Federal Court Finally Says That Gag Order On 11-Year-Old National Security Letter Should Be Lifted Already
from the big-win dept
There's a lot of procedural history here (which explains why it took this long for a ruling, but...). It turns out that in 2014, Merrill and the DOJ reached a further "agreement" that allowed Merrill to talk more about the NSL, but said he could still not discuss an attachment that explained what kinds of records the government sought. This latest part of the lawsuit is about that last remaining part of the gag order. And the court is not impressed by it at all.
Here, the Government has not demonstrated a good reason to expect that public disclosure of the parts of the Attachment that remain confidential would risk one of these enumerated harms; nor has the Government provided the Court with some basis to assure itself that the link between disclosure and risk of harm is substantial. The Government's justifications might constitute "good" reasons if the information contained in the Attachment that is still redacted were not, at least in substance even if not in the precise form, already disclosed by government divisions and agencies, and thus known to the public. Here, publicly-available government documents provide substantially similar information as that set forth in the Attachment. For that reason, the Court is not persuaded that it matters that these other documents were not disclosed by the FBI itself rather than by other government agencies, and that they would hold significant weight for a potential target of a national security investigation in ascertaining whether the FBI would gather such information through an NSL. The documents referred to were prepared and published by various government divisions discussing the FBI' s authority to issue NSLs, the types of materials the FBI seeks, and how to draft NSL requests.In the end, the court says the gag order makes no sense.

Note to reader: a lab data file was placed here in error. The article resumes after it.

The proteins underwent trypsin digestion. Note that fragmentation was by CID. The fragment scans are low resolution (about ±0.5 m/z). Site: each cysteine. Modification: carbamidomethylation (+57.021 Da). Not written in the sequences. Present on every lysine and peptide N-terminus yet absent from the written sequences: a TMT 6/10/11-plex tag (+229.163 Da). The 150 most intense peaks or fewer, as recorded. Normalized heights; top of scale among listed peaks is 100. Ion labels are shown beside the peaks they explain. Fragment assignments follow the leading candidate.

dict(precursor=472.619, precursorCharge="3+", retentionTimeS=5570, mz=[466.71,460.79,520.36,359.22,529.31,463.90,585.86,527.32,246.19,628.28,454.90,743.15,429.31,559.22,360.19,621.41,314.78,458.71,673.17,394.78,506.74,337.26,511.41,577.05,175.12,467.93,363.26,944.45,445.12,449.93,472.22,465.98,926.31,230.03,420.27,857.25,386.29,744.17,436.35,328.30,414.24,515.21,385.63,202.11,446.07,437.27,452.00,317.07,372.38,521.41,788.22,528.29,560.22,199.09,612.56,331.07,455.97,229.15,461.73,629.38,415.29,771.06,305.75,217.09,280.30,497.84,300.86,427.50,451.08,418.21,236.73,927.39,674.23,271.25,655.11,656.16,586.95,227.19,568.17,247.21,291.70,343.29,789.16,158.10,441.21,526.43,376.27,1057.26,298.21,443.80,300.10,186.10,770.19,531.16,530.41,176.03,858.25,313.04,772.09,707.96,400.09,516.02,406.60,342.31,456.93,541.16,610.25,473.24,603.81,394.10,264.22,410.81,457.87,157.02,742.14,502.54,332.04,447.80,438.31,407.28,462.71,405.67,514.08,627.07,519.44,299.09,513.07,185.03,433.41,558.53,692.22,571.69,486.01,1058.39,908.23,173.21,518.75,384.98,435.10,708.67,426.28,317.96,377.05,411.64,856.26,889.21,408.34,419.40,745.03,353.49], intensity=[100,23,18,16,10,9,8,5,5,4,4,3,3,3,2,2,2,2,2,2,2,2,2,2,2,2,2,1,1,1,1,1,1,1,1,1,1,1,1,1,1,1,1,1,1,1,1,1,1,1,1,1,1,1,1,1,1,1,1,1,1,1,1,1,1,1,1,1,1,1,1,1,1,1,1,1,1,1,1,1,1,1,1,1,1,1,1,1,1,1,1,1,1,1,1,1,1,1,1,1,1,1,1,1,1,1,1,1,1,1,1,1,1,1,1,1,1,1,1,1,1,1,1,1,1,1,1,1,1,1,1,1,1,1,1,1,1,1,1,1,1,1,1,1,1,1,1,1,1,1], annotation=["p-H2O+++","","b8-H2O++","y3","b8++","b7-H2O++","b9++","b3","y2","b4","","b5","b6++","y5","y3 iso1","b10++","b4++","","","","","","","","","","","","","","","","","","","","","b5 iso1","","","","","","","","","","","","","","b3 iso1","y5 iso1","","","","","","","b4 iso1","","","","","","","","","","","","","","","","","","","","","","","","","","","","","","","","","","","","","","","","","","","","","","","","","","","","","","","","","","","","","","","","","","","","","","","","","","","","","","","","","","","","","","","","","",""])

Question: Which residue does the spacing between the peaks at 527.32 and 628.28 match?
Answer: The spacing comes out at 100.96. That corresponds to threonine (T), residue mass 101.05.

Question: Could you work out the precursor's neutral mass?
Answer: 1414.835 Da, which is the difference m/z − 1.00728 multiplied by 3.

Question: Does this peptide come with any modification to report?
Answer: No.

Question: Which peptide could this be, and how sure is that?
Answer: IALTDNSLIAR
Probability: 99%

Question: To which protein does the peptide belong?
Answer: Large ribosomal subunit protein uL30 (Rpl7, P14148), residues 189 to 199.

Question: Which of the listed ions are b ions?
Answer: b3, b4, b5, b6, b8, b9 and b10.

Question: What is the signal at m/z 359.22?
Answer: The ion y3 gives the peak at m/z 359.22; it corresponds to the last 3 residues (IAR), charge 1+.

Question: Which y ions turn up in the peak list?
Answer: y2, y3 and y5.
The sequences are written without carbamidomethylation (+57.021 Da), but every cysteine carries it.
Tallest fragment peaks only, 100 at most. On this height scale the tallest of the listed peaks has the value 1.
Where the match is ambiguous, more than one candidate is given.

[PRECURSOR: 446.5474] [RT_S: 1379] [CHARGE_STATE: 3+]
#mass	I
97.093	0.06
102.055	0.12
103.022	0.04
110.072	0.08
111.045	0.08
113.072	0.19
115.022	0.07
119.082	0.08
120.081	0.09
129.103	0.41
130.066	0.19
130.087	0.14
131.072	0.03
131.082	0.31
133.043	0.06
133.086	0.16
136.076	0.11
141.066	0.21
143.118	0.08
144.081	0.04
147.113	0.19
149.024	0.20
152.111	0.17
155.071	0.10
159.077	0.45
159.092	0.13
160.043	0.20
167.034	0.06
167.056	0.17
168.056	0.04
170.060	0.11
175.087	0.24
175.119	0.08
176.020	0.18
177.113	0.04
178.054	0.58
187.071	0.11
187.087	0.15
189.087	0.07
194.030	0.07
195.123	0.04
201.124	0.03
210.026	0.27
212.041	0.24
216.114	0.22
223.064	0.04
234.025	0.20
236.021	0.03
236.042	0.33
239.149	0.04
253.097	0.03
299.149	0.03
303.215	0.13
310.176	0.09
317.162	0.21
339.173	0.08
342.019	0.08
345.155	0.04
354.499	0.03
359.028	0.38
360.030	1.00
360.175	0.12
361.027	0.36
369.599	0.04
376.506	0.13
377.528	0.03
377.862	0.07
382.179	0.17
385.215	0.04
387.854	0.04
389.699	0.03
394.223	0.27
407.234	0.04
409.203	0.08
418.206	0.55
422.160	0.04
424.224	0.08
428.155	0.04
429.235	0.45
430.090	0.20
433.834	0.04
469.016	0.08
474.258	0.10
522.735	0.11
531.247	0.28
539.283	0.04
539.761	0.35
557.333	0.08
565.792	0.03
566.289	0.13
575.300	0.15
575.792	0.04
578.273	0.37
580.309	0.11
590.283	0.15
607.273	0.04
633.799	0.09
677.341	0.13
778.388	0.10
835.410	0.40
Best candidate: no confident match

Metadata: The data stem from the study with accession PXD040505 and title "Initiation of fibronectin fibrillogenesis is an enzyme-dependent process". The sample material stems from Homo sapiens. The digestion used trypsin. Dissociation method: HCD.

Indeed, one of these documents is a publicly-available Department of Justice Office of Legal Education manual that provides a sample attachment that encapsulates much of the redacted-information in the Attachment here in dispute....
The Government contends that if the parts of the Attachment that remain secret are disclosed, potential targets could change their behavior to evade law enforcement. But those targets can already learn, based on publicly available infonnation, that the FBI could obtain such information through NSLs.
... the Court finds that the Government has not demonstrated a good reason to believe that potential targets of national security investigations will change their behavior to evade detection, or that disclosure of the Attachment in its entirety would create a substantial risk of one of the statutorily enumerated harms.And then there's the whole First Amendment thing. The court notes that if it accepted the DOJ's arguments, the First Amendment would have an issue with that:
If the Court were to find instead that the Government has met its burden of showing a good reason for nondisclosure here, could Merrill ever overcome such a showing? Under the Government's reasoning, the Court sees only two such hypothetical circumstances in which Merrill could prevail: a world in which no threat of terrorism exists, or a world in which the FBI, acting on its own accord and its own time, decides to disclose the contents of the Attachment. Such a result implicates serious issues, both with respect to the First Amendment and accountability of the government to the people. As Judge Cardamone warned in his concurrence in Doe v. Gonzales, "a ban on speech and a shroud of secrecy in perpetuity are antithetical to democratic concepts and do not fit comfortably with the fundamental rights guaranteed American citizens," and such unending secrecy could "serve as a cover for possible official misconduct and/or incompetence."But the court, unfortunately, refuses to take things one step further, in saying that the gag order itself violated his First Amendment rights. Instead, it focuses just one whether or not the government still has a "good reason" to keep the gag order in place. Saying that it no longer does, it says it has no need to address the more constitutional question of whether or not the gag order itself violated Merrill's rights.
Also, somewhat amusingly, because the court is ordering the DOJ to lift the gag order, but because it's technically still in place, you get some odd redactions in the ruling, where the government is pointing out why certain things should not be redacted... but they still are, likely because the gag order is still in place, even as the court has ordered it lifted. There are a lot of these kinds of examples, but here's a shorter one: